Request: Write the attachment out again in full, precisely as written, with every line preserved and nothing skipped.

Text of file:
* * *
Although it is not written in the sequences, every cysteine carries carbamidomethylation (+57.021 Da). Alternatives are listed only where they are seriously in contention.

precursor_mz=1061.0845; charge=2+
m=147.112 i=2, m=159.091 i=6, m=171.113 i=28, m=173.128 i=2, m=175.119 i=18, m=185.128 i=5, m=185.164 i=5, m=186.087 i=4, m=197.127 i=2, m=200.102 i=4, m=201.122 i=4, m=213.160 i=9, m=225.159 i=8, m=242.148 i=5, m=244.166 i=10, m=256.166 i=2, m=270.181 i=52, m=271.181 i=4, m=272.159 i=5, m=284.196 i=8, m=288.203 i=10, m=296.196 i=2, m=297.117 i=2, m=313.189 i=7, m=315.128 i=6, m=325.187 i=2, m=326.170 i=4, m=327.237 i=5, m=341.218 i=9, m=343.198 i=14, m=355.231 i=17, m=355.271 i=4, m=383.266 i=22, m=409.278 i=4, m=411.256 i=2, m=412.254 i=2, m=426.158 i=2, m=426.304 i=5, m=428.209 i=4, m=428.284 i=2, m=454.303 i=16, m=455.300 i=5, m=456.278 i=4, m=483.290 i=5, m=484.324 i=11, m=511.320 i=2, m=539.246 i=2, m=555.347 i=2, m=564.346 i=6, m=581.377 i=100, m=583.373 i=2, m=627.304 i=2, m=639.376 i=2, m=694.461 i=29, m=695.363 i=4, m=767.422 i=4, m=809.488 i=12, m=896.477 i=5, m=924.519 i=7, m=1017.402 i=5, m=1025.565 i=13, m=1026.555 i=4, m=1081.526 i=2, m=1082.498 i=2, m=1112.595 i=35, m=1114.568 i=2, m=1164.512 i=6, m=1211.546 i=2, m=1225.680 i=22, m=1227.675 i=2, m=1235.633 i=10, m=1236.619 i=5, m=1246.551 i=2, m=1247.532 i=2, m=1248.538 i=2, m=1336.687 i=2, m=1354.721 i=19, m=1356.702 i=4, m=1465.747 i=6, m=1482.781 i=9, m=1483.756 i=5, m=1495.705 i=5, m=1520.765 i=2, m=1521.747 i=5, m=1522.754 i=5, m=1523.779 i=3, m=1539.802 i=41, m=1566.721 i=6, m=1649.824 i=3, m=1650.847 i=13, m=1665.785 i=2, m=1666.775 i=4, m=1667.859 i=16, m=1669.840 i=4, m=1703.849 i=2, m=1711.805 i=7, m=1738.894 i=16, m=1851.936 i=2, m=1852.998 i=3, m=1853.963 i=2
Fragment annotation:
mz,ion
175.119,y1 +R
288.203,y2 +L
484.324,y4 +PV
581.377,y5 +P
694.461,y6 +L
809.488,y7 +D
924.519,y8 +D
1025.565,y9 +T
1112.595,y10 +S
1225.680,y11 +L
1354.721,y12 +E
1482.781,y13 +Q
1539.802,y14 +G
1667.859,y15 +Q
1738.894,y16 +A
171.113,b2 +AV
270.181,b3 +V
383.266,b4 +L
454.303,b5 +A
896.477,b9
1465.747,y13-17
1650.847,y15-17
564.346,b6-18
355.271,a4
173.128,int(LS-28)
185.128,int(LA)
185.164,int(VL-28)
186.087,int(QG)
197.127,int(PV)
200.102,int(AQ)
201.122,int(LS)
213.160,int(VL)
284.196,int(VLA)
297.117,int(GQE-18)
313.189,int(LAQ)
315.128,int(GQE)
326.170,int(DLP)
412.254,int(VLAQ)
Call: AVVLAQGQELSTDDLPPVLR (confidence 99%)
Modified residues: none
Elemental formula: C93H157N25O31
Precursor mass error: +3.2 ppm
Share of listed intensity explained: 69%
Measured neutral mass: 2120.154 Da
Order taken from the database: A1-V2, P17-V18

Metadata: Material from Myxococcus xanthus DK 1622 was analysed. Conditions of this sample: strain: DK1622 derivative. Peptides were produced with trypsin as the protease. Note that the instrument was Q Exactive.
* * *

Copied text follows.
Although it is not written in the sequences, every cysteine carries carbamidomethylation (+57.021 Da). Alternatives are listed only where they are seriously in contention.

precursor_mz=1061.0845; charge=2+
m=147.112 i=2, m=159.091 i=6, m=171.113 i=28, m=173.128 i=2, m=175.119 i=18, m=185.128 i=5, m=185.164 i=5, m=186.087 i=4, m=197.127 i=2, m=200.102 i=4, m=201.122 i=4, m=213.160 i=9, m=225.159 i=8, m=242.148 i=5, m=244.166 i=10, m=256.166 i=2, m=270.181 i=52, m=271.181 i=4, m=272.159 i=5, m=284.196 i=8, m=288.203 i=10, m=296.196 i=2, m=297.117 i=2, m=313.189 i=7, m=315.128 i=6, m=325.187 i=2, m=326.170 i=4, m=327.237 i=5, m=341.218 i=9, m=343.198 i=14, m=355.231 i=17, m=355.271 i=4, m=383.266 i=22, m=409.278 i=4, m=411.256 i=2, m=412.254 i=2, m=426.158 i=2, m=426.304 i=5, m=428.209 i=4, m=428.284 i=2, m=454.303 i=16, m=455.300 i=5, m=456.278 i=4, m=483.290 i=5, m=484.324 i=11, m=511.320 i=2, m=539.246 i=2, m=555.347 i=2, m=564.346 i=6, m=581.377 i=100, m=583.373 i=2, m=627.304 i=2, m=639.376 i=2, m=694.461 i=29, m=695.363 i=4, m=767.422 i=4, m=809.488 i=12, m=896.477 i=5, m=924.519 i=7, m=1017.402 i=5, m=1025.565 i=13, m=1026.555 i=4, m=1081.526 i=2, m=1082.498 i=2, m=1112.595 i=35, m=1114.568 i=2, m=1164.512 i=6, m=1211.546 i=2, m=1225.680 i=22, m=1227.675 i=2, m=1235.633 i=10, m=1236.619 i=5, m=1246.551 i=2, m=1247.532 i=2, m=1248.538 i=2, m=1336.687 i=2, m=1354.721 i=19, m=1356.702 i=4, m=1465.747 i=6, m=1482.781 i=9, m=1483.756 i=5, m=1495.705 i=5, m=1520.765 i=2, m=1521.747 i=5, m=1522.754 i=5, m=1523.779 i=3, m=1539.802 i=41, m=1566.721 i=6, m=1649.824 i=3, m=1650.847 i=13, m=1665.785 i=2, m=1666.775 i=4, m=1667.859 i=16, m=1669.840 i=4, m=1703.849 i=2, m=1711.805 i=7, m=1738.894 i=16, m=1851.936 i=2, m=1852.998 i=3, m=1853.963 i=2
Fragment annotation:
mz,ion
175.119,y1 +R
288.203,y2 +L
484.324,y4 +PV
581.377,y5 +P
694.461,y6 +L
809.488,y7 +D
924.519,y8 +D
1025.565,y9 +T
1112.595,y10 +S
1225.680,y11 +L
1354.721,y12 +E
1482.781,y13 +Q
1539.802,y14 +G
1667.859,y15 +Q
1738.894,y16 +A
171.113,b2 +AV
270.181,b3 +V
383.266,b4 +L
454.303,b5 +A
896.477,b9
1465.747,y13-17
1650.847,y15-17
564.346,b6-18
355.271,a4
173.128,int(LS-28)
185.128,int(LA)
185.164,int(VL-28)
186.087,int(QG)
197.127,int(PV)
200.102,int(AQ)
201.122,int(LS)
213.160,int(VL)
284.196,int(VLA)
297.117,int(GQE-18)
313.189,int(LAQ)
315.128,int(GQE)
326.170,int(DLP)
412.254,int(VLAQ)
Call: AVVLAQGQELSTDDLPPVLR (confidence 99%)
Modified residues: none
Elemental formula: C93H157N25O31
Precursor mass error: +3.2 ppm
Share of listed intensity explained: 69%
Measured neutral mass: 2120.154 Da
Order taken from the database: A1-V2, P17-V18

Metadata: Material from Myxococcus xanthus DK 1622 was analysed. Conditions of this sample: strain: DK1622 derivative. Peptides were produced with trypsin as the protease. Note that the instrument was Q Exactive.